Diocese Defends Settlement;
Albany Church Says Amount of Payment in Abuse Case Was Not Aimed at Avoiding Scrutiny
By Andrew Tilghman
June 28, 2002
A day after the Roman Catholic Diocese of Albany publicly acknowledged the settlement of a shocking case of sexual abuse by a priest, church leaders said Thursday that the confidential payment of just less than $1 million was not an attempt to avoid scrutiny of the diocese's financial council.
The $997,500 out-of-court settlement was paid in 1997 to a man who said he was given drugs and alcohol and sexually abused hundreds of times as a teenager in the 1970s by the Rev. Mark Haight.
If the settlement had been just $2,500 more, church officials would have been required to get approval of its financial council. The nine-member body of priests, nuns and laity oversees the church's money and reviews annual financial statements in accordance with canon law.
Church officials said Thursday that all settlement agreements, no matter what their dollar figure, are disclosed to the council in annual reports. A payment of less than $1 million, however, can be expedited because it does not need approval from the financial council -- which meets only about four times a year.
"The practice has always been to keep the finance council apprised of these matters," the church said in a statement released Thursday.
The victim's attorney, John Aretakis, said he felt a payment of $1 million or more could have jeopardized the settlement, one of the largest of its kind in New York state history.
"I was given the impression that Bishop (Howard) Hubbard could call all the shots on a settlement one dollar under a million," said Aretakis, whose client has asked to remain anonymous. "In hindsight, it can be seen as the diocese and the bishop trying to keep the powder keg from exploding."
Church officials had received a previous complaint of abuse concerning Haight in 1989. At that time, he underwent psychological treatment and was reassigned to Glens Falls Hospital, where administrators were not informed of his history of abuse.
Haight, a Schenectady native ordained in 1976, was quietly removed from his post as a chaplain in 1996 after Aretakis' client came forward with his allegations.
This case and 10 others that the diocese settled during the past 25 years were all covered by liability insurance, according to church officials Thursday. They said the cases totaled in excess of $2.3 million, significantly more than they had previously indicated.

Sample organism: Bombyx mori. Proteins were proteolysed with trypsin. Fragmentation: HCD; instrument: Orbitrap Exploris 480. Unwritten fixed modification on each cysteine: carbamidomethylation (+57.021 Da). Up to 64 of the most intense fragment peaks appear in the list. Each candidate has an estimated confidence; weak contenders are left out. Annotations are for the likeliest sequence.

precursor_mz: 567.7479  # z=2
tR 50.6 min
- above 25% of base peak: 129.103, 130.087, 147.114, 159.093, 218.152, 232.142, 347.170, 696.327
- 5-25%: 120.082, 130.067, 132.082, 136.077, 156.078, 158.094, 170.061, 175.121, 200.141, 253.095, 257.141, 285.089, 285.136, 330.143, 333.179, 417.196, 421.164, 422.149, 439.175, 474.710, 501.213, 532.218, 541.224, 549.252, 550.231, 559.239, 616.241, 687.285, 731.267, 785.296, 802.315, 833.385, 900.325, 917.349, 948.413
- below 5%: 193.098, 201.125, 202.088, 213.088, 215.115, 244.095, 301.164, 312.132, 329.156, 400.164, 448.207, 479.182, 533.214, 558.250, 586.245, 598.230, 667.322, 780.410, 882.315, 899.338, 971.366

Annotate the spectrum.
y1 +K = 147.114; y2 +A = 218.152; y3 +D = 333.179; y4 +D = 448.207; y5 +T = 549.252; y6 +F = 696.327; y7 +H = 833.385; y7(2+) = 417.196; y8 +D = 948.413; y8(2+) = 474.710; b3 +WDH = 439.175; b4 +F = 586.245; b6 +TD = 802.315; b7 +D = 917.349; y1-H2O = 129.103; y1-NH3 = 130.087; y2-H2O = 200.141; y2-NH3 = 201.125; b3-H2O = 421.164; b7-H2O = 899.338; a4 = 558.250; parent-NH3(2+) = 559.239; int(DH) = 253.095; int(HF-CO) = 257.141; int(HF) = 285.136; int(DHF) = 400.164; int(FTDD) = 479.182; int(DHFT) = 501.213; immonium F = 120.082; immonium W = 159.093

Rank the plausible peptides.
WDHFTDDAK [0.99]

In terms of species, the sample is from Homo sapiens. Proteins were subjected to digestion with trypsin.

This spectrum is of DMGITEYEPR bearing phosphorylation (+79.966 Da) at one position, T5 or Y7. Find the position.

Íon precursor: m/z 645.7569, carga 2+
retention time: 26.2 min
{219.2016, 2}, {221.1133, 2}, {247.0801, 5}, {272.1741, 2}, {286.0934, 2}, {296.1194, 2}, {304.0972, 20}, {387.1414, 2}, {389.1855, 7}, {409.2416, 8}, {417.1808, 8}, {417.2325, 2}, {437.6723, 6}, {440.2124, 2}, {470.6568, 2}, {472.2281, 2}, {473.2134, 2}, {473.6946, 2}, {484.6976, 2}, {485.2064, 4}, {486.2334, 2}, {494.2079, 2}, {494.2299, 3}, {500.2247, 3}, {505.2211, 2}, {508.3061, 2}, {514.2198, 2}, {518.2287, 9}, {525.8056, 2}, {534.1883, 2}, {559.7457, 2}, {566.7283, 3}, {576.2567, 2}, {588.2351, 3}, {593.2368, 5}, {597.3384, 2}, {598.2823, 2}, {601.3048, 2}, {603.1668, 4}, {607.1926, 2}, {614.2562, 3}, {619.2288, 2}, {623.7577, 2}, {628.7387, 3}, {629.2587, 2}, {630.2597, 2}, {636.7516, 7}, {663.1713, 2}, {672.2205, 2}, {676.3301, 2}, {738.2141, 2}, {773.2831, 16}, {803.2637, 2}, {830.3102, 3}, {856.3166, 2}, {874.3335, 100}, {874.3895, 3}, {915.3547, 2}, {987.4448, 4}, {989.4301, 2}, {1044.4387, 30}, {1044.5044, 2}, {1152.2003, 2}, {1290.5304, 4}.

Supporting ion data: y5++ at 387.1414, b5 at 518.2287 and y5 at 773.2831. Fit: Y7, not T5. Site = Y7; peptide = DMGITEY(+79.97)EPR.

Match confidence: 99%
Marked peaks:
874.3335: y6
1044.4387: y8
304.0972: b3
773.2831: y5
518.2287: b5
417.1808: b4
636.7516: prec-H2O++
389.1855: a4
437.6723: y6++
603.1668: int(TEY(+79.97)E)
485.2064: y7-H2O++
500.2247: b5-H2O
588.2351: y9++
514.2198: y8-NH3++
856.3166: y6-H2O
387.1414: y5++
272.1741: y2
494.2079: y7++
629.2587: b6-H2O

Initially, Aretakis asked for $2.6 million, and negotiations lasted several months. The church suggested annual payments instead of a lump sum, but Aretakis rejected that offer, he and church officials said.
Attorney Michael Costello, who represents the diocese, told Aretakis that a payment of more than $1 million would likely take several months to approve, Aretakis said. On the advice of his client, Aretakis said he accepted the final amount.
In recent weeks, Albany church officials had refused to discuss details of the 1997 settlement involving Haight, citing the confidentiality clause. But they issued a statement to the Times Union on Wednesday after Aretakis gave copies of the settlement agreement and settlement checks to a reporter.
Aretakis said he did so because "this victim wants to assist others to find the strength to come forward, to report these priests and ensure that this does not happen again to our children."
For years, Aretakis' client, who is now 41, has struggled with severe depression and suicidal thoughts stemming from his sexual abuse. "He had constant thoughts of him wanting the priest to kill him," Aretakis said.
The abuse began when the victim was 12 years old, after meeting Haight during a brief stay at Albany Memorial Hospital in 1974, Aretakis said. Haight ingratiated himself with the victim's family and for about six years, or until the victim was 18, often had sex with the boy several times a week. Also, he frequently gave the teenager alcohol, marijuana, cocaine and pornography, Aretakis said.
"He said, 'I had sex with this man hundreds and hundreds of times and I don't think ever in a sober state of mind,' " Aretakis said.
Nationwide, only about 25 clergy abuse cases are known to have settled for more than $1 million, said David Clohessy, the executive director of the Survivors Network for those Abused By Priests, a Illinois-based victim's advocacy group.
"Even if it seems to some people to be a high award, I would stress that no amount of money can undo the pain that this young man suffered," Clohessy said.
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